The IDF used D9 armored bulldozers to ensure that paths were cleared of IEDs. These bulldozers were also used to destroy tunnels. The unmanned, remote-controlled version of the D9 (called Black Thunder) were also used. Viper miniature robots were deployed by Israeli forces for the first time. These were used for various tasks including the disabling of IEDs. Along with blocking mobile phone communication, the IDF employed electronic jamming equipment to disable remote operated explosives.[23] Among others, The IDF used the new Bull Island system for the first time to identify booby traps in buildings. Bull Island uses a camera shaped like a tennis ball that can be thrown into a building to transfer 360 degree imagery to the troops outside of the structure.[24][25]

Controversial tactics allegedly used by Israel

White phosphorus

Israel used white phosphorus munitions during the conflict[26]

On January 5 the Times reported that telltale smoke associated with white phosphorus had been seen in areas of a shelling. On January 12 it was reported that more than 50 phosphorus burns victims were in Nasser Hospital. On January 16 the UNRWA headquarters was hit with phosphorus munitions.[27] As a result of the hit, the compound was set ablaze.[28]

Israel initially denied using white phosphorus. However, on completion of the three-day Israeli withdrawal (January 21) an Israeli military spokeswoman said that white phosphorus munitions had been used.[27]

Many other observers, including HRW military expert, reported seeing white phosphorus air bursts over Gaza City and the Jabalya refugee camp.[29] The BBC published a photograph of two shells exploding over a densely populated area on 11 January.[30]

The IDF stated on January 13 that it "wishes to reiterate that it uses weapons in compliance with international law, while strictly observing that they be used in accordance with the type of combat and its characteristics."[31]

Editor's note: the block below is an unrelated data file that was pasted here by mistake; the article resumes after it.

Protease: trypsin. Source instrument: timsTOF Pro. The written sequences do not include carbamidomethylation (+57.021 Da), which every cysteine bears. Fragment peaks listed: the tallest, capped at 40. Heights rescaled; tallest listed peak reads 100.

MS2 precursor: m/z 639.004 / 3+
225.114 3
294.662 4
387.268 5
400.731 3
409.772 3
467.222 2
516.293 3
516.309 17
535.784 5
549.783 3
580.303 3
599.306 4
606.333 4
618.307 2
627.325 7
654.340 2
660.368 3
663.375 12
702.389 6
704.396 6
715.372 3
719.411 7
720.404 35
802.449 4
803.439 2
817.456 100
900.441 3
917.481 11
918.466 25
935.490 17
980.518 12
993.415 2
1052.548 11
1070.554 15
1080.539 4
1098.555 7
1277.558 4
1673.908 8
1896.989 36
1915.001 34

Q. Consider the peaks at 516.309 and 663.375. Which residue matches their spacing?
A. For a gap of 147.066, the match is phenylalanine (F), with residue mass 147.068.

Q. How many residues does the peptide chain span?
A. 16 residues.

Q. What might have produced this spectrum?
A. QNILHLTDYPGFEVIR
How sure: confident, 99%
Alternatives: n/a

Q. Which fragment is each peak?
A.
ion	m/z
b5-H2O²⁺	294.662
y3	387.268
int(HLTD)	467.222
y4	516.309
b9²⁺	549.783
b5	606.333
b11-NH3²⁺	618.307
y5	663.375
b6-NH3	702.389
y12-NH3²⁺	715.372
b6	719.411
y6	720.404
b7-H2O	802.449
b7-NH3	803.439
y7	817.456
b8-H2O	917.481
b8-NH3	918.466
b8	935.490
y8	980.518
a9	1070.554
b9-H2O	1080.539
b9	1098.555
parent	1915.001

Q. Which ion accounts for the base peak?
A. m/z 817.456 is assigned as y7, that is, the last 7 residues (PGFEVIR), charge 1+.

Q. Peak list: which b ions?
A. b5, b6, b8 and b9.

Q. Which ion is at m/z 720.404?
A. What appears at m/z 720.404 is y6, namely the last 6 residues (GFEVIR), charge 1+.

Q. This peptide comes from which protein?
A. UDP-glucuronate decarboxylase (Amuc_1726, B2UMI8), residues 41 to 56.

The Goldstone report accepted that white phosphorus is not illegal under international law but did find that the Israelis were "systematically reckless in determining its use in build-up areas". It also call for serious consideration to be given to the banning of its use as an obscurant.[32]

A British intelligence officer who completed numerous combat tours in Iraq and Afghanistan stated that the Israeli Army would have been negligent had it employed anything but white phosphorus to conceal its troop movements. The officer noted, "White phosphorus is used because it provides an instant smokescreen, other munitions can provide a smokescreen but the effect is not instant. Faced with overwhelming enemy fire and wounded comrades, every commander would choose to screen his men instantly, to do otherwise would be negligent."[33]

Colonel Lane, a military expert testifying in front of the fact-finding mission in July 2009, told that white phosphorus is used for smoke generation to hide from the enemy. He stated that "the quality of smoke produced by white phosphorus is superb; if you want real smoke for real coverage, white phosphorus will give it to you".[34] Professor Newton, expert in laws of armed conflict testifying in front of the committee, said that in an urban area, where potential perils are snipers, explosive devices and trip wires, one effective way to mask forces' movement is by white phosphorus. In certain cases, he added, such choice of means would be least harmful for civilian population, provided that the use of white phosphorus withstands the proportionality test. He also stressed that the white phosphorus munition is neither chemical nor incendiary weapon.[34]

An article by Mark Cantora defending the use of white phosphorus munitions by the IDF, published in 2010 in the Gonzaga Journal of International Law, argues that Israel's use of White Phosphorus in Gaza was technically legal under existing international humanitarian laws and "Therefore, it is imperative for the international community to convene a White Phosphorus Convention Conference in order to address these issues and fill this substantial gap in international humanitarian law."[35]